Hungarian Dumplings, also known in Hungary as Nokedli or Galuska, are the perfect side to serve with my Chicken Paprikash or other hearty stews. Easy to prepare with only 4 pantry ingredients, these divine little dumplings are rustic in appearance, but delicate in flavor. Nokedli dumplings are basically a small, lighter version of egg noodles!

a blue bowl filled with Hungarian Dumplings

When I first met Hungarian Dumplings

I first tasted the Central European little dumplings called Nokedli during college while studying in Vienna, Austria. The school lunchroom often served these little puffs of flavor, but by their German name – spaetzle. Lighter and more delicate than pasta, they were the perfect pairing to the various rustic stews they served.

blue bowl and spoon showing Nokedli, or Hungarian Dumplings

Years later when I was living in Europe, I often traveled to my company’s regional office in Budapest. One evening at dinner, to my delight these little dumplings arrived on my plate as an accompaniment to Hungarian Chicken Paprikash – this time under their Hungarian name, Nokedli.

Close up of blue plate holding a portion of Chicken Paprikash

Learning to make Nokedli

Ever since that dinner, whenever I’ve made Chicken Paprikash I’ve yearned for those delicious little Hungarian dumplings to serve with it. I’ve attempted to make them, but they always seem to come out heavy and doughy. So, when I was in Budapest again on vacation as part of a bike trip, I convinced Robert and our friends Evie Haskell and Paul Maxwell to take a cooking class with me at Chefparade Cooking School. And, I made sure the menu included Nokedli!

Making Nokedli at Chefparade cooking school
Paul and Robert making Nokedli, with instructor, at Chefparade Cooking School

How to make Nokedli (Hungarian Dumplings)

Time needed: 15 minutes.

These tasty little dumplings are surprisingly easy to prepare, with only 4 pantry ingredients – eggs, flour, salt and a bit of oil.

  1. Mix together eggs, flour, salt and water to form a loose batter.

    My mistake in earlier attempts to make Nokedli was creating a thicker, dough-like batter by adding too much flour.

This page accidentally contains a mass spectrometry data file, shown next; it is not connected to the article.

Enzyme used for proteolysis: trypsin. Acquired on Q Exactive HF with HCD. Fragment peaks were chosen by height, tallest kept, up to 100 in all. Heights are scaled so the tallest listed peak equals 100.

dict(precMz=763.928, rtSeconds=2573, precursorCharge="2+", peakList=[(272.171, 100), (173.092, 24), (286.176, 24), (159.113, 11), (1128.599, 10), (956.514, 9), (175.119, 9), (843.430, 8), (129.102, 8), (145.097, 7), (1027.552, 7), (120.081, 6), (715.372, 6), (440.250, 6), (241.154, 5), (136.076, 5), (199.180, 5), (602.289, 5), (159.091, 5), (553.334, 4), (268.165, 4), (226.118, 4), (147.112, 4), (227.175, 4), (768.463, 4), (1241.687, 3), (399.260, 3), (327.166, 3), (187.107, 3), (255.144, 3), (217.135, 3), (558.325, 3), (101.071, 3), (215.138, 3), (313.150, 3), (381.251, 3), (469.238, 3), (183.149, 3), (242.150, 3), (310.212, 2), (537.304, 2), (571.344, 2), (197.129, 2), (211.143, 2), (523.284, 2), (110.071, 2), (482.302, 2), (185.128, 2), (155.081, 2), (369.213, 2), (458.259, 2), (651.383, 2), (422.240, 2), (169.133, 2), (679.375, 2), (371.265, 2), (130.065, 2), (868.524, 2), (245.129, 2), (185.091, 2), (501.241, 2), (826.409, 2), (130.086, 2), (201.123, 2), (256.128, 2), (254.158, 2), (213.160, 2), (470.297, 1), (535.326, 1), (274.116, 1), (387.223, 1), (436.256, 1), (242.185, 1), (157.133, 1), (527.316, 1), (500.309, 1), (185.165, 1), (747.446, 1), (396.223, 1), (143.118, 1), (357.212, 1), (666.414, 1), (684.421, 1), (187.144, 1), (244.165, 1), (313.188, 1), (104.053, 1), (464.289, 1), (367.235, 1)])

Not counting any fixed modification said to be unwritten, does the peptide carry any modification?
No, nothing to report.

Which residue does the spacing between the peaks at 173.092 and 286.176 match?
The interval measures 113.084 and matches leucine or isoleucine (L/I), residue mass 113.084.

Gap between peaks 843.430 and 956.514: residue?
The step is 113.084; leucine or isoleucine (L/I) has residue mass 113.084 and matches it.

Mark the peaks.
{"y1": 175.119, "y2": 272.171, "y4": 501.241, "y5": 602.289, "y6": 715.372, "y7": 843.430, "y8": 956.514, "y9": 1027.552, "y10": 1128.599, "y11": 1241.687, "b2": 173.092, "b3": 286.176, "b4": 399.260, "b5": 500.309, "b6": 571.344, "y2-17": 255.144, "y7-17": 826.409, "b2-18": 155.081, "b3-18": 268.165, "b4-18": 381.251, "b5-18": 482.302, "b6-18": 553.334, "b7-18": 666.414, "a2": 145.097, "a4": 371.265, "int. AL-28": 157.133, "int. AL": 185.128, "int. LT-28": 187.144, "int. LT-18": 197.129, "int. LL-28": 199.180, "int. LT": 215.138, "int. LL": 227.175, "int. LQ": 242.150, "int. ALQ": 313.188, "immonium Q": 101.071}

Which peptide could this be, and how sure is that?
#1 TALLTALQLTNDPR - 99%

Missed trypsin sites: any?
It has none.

2. Feed the batter through a Nokedli (or Spaetzle) maker to form small pieces that are dropped into boiling water.

    You can also feed the batter through a slotted spoon, a flat cheese grater – or even a colander – held over the water. (I tested this recipe using a large slotted spoon and it worked well.)

  3. In just a few minutes, all the dumplings rise to the top of the water, indicating they are done.

    Scoop out, rinse under running water, put in a large bowl and toss with a bit of oil so they don’t stick together. (You can also toss with butter.)

Blue bowl holding Nokedli
How long will Nokedli last in the refrigerator?

Leftover Hungarian Dumplings will last 2 to 3 days in the refrigerator. They can be reheated by sautéing them in a bit of butter or oil over medium-low heat.

Can Nokedli be frozen?

Yes, leftovers can be frozen for up to 2 months. Thaw in the refrigerator and follow reheating directions above.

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Blue bowl holding Nokedli

Hungarian Dumplings (Nokedli)

  • Author: By Lee Clayton Roper
  • Yield: 5 to 6 servings 1x
  • Category: side dish
  • Method: boiling
  • Cuisine: Hungarian
  • Diet: Low Fat


Hungarian Dumplings, known as Nokedli or Galuska in Hungary, are the perfect side to serve with my Chicken Paprikash or other hearty stews. Easy to prepare with only 4 pantry ingredients, they’re rustic in appearance, but delicate in flavor. Nokedli are basically a small, lighter version of egg noodles!


  • 1 tablespoon plus 1/2 teaspoon salt, divided use
  • 2 large eggs
  • 2 cups all-purpose flour
  • 1 tablespoon organic canola or vegetable oil


  1. Bring around 3 quarts water to a boil. Add 1 tablespoon salt.
  2. While waiting for the water to boil, make the batter: In a medium mixing bowl, whisk together eggs, 3/4 cup water and 1/2 teaspoon salt. Slowly stir in flour, 1/4 cup at a time. Batter should be sticky, but still a bit loose. You may not need to use all the flour.
  3. Form dumplings by pressing 1/3 to 1/2 cup batter through a dumpling maker (the large holes on a flat cheese grater, a colander with medium/large holes, or a slotted spoon will also work) directly into the boiling water. Cook for around 2 to 3 minutes. All of the dumplings should have floated to the top of the water.
  4. Using a slotted spoon, remove cooked dumplings from boiling water, place in a colander and rinse under cold water. Place cooked dumplings in a medium bowl and gently toss with the oil (to keep them from sticking together).
  5. Repeat with remaining batter.
  6. Serve immediately.

Lee Clayton Roper


I’m Lee Clayton Roper, and I’m passionate about making cooking and entertaining easy, elegant and fun. Here you’ll find scrumptious recipes, helpful tips and seasonal menus that will spark inspiration in your kitchen!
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